American power confers benefits on most inhabitants of the planet, even on many who dislike it and some who actively oppose it, because the United States plays a major, constructive, and historically unprecedented role in the world.
Our attitude toward our own culture has recently been characterized by two qualities, braggadocio and petulance. Braggadocio - empty boasting of American power, American virtue, American know-how - has dominated our foreign relations now for some decades. Here at home - within the family, so to speak - our attitude to our culture expresses a superficially different spirit, the spirit of petulance. Never before, perhaps, has a culture been so fragmented into groups, each full of its own virtue, each annoyed and irritated at the others.
The realization that American power could and should be used for the defense of pluralism and as a punishment for fascism came to me in Sarajevo a year or two later... That was an early quarrel between me and many of my Nation colleagues, and it was also the first time I found myself in the same trench as people like Paul Wolfowitz and Jeane Kirkpatrick: a shock I had to learn to get over. The only real radicalism in our time will come as it always has from people who insist on thinking for themselves and who reject party-mindedness.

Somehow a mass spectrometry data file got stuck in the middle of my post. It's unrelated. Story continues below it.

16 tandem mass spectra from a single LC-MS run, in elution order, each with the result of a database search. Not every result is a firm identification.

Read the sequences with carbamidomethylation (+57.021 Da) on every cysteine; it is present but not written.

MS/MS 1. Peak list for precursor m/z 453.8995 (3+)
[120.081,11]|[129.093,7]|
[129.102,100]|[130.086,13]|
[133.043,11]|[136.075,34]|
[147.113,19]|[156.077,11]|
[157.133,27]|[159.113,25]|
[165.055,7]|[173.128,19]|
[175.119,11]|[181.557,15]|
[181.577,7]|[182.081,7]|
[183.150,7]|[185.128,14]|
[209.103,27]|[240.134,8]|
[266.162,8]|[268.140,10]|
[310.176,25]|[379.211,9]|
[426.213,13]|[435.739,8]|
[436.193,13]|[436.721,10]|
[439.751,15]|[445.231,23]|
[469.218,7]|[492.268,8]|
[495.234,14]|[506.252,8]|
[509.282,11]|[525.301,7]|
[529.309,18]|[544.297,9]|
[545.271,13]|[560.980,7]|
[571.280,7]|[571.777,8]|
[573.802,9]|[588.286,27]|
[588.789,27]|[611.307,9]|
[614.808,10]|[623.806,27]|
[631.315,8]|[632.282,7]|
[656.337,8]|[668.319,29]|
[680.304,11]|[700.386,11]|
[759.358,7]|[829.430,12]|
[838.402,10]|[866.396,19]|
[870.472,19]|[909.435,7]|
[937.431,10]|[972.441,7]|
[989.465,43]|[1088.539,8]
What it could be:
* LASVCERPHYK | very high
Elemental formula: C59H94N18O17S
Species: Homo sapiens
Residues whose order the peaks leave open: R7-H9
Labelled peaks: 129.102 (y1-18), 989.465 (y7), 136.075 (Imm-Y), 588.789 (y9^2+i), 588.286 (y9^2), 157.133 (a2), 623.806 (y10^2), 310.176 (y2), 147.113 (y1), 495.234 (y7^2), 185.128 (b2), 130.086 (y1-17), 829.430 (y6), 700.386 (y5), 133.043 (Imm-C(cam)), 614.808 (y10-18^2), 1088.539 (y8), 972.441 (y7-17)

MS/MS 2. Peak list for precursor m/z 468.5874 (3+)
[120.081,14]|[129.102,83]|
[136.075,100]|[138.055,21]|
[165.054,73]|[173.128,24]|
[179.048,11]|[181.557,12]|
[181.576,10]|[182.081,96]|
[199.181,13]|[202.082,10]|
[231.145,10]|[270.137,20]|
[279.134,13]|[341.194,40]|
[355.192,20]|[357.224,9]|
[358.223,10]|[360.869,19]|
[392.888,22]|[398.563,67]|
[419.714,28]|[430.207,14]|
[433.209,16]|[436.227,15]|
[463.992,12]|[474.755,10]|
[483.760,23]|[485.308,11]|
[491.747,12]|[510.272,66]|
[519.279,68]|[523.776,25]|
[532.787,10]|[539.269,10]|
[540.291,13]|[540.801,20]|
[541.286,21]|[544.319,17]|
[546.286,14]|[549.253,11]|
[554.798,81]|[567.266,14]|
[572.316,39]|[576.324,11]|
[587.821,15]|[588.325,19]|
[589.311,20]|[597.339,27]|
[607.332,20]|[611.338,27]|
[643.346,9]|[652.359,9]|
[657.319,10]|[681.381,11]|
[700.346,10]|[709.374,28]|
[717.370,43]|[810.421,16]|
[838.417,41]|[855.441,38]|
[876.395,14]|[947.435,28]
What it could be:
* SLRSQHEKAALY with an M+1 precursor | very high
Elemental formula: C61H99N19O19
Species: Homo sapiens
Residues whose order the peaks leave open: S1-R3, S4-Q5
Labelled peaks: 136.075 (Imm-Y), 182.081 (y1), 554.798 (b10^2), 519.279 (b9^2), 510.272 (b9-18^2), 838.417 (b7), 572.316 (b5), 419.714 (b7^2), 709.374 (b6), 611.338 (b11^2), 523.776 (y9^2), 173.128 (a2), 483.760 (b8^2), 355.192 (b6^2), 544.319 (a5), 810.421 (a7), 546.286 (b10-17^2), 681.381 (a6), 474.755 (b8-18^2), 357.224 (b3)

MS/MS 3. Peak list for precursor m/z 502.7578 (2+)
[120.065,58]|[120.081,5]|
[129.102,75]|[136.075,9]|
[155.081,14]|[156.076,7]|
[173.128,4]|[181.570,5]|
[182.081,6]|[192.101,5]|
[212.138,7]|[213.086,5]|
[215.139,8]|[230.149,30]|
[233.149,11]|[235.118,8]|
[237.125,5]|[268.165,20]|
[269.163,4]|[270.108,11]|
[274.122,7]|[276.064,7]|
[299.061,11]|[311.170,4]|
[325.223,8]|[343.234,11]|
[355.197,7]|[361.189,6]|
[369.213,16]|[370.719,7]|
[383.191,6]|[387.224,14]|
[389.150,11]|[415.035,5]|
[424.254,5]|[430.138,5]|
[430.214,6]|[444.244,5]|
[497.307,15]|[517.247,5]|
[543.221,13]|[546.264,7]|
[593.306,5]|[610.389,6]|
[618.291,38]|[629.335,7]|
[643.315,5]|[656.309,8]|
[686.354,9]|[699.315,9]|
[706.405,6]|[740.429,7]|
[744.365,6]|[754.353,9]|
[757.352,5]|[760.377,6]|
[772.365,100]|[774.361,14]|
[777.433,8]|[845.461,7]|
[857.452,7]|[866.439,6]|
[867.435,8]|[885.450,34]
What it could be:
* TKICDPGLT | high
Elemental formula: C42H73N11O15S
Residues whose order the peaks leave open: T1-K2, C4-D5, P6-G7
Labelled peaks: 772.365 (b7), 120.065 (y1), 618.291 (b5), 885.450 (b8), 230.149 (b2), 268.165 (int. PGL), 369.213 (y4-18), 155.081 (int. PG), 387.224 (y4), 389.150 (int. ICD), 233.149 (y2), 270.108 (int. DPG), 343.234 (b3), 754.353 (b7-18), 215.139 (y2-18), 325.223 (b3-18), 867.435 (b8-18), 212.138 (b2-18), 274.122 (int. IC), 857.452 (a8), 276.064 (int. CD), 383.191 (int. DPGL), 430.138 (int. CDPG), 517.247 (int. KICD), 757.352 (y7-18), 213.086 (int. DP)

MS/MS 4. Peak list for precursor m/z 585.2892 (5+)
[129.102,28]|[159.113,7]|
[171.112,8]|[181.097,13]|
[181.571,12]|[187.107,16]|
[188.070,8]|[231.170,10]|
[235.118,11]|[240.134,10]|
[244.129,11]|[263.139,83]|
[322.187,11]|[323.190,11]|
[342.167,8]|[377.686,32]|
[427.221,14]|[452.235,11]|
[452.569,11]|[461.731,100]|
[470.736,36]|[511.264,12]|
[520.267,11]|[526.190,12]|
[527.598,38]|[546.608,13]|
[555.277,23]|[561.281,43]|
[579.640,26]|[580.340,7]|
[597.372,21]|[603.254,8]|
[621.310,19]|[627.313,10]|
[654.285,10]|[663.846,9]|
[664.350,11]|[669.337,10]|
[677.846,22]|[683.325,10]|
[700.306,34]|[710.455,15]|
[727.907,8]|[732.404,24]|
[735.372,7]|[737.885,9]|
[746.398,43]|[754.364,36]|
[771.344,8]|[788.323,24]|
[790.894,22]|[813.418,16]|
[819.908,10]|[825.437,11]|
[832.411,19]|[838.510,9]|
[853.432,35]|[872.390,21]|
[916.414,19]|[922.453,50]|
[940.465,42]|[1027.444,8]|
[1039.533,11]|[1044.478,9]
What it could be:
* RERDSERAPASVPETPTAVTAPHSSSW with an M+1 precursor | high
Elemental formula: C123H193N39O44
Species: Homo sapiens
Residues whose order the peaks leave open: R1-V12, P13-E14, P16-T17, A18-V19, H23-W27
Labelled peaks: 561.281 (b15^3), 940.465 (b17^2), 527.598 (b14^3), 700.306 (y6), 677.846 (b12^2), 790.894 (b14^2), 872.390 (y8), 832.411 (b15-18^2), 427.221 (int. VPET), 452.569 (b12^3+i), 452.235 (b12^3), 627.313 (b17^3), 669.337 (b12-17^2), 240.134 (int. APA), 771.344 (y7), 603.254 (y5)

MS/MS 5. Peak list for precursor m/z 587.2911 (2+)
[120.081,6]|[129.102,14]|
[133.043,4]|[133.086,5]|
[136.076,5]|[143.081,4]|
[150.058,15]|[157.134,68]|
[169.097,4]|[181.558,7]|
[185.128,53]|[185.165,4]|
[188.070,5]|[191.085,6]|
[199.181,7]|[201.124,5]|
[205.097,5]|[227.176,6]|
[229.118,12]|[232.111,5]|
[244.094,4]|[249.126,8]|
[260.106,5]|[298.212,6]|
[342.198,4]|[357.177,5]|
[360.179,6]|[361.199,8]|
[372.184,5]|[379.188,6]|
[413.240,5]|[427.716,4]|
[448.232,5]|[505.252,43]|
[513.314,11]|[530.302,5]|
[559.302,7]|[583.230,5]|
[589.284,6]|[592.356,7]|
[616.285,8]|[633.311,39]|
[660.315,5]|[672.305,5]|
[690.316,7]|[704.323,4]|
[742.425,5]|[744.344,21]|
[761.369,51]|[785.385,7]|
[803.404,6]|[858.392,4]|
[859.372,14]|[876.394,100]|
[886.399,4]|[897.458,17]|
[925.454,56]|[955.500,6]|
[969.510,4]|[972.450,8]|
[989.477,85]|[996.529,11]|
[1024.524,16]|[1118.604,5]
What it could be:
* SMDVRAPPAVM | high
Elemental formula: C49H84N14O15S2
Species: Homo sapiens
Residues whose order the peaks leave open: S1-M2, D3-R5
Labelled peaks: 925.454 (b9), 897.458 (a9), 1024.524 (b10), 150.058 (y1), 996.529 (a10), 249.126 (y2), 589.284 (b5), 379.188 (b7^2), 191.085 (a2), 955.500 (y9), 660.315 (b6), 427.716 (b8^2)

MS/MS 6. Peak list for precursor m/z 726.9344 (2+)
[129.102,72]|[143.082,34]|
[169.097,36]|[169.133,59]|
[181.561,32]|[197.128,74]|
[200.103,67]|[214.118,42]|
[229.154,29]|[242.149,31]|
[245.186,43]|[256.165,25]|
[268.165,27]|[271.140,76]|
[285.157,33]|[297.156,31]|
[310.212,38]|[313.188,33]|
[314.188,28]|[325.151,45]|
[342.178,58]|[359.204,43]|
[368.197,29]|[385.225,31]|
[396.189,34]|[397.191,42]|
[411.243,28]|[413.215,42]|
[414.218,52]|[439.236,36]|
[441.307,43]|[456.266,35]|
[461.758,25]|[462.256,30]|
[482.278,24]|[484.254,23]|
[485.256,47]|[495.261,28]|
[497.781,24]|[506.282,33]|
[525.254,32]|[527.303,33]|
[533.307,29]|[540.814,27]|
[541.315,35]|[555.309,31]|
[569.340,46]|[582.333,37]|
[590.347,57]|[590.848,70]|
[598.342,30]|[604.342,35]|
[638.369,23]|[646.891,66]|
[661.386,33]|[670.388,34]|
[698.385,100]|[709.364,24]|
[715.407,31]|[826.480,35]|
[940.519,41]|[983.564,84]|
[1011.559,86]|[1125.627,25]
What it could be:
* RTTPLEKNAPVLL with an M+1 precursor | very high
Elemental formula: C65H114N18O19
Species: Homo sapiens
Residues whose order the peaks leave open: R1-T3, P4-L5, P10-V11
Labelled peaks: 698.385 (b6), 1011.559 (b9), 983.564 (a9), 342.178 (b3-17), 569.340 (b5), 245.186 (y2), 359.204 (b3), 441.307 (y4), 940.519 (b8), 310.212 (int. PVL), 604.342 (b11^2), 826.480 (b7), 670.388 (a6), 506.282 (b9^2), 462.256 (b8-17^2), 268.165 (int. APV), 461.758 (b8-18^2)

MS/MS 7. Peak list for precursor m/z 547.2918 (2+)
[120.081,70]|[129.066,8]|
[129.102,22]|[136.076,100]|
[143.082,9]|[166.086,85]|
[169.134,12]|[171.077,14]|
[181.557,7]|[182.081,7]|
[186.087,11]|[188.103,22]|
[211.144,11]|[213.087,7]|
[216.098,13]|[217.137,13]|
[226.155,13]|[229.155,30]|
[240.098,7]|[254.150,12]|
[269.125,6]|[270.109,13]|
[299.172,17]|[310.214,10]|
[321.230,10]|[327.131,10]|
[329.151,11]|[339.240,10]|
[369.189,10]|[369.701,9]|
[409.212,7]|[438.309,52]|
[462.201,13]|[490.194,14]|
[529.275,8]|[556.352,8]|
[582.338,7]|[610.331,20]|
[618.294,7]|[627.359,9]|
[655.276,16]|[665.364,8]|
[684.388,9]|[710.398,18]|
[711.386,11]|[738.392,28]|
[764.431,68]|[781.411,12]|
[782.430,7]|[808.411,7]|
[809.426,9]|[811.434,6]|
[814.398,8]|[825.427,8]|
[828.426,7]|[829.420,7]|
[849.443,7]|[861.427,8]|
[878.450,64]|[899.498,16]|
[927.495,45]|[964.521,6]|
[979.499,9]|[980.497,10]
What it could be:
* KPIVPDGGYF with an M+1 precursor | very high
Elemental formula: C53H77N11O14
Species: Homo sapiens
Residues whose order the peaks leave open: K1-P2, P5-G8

If I were doing the Security Council today, I'd have one permanent member, the United States, because that's the real reflection of the distribution of power in the world. All international laws are invalid, meaningless attempts to constrict American power.
The American people are extraordinarily comfortable, affluent, and secure. It's easy for us to make the argument that God's purpose is being fulfilled through history and through the rise of American power. And to some degree, it probably is.
We have no government armed with power capable of contending with human passions unbridled by morality and religion. Our constitution was made for a moral and religious people... it is wholly inadequate to the government of any other...
The attitude of the American public toward the external projection of American power has been much more ambivalent. The public supported America's engagement in World War II largely because of the shock effect of the Japanese attack on Pearl Harbor.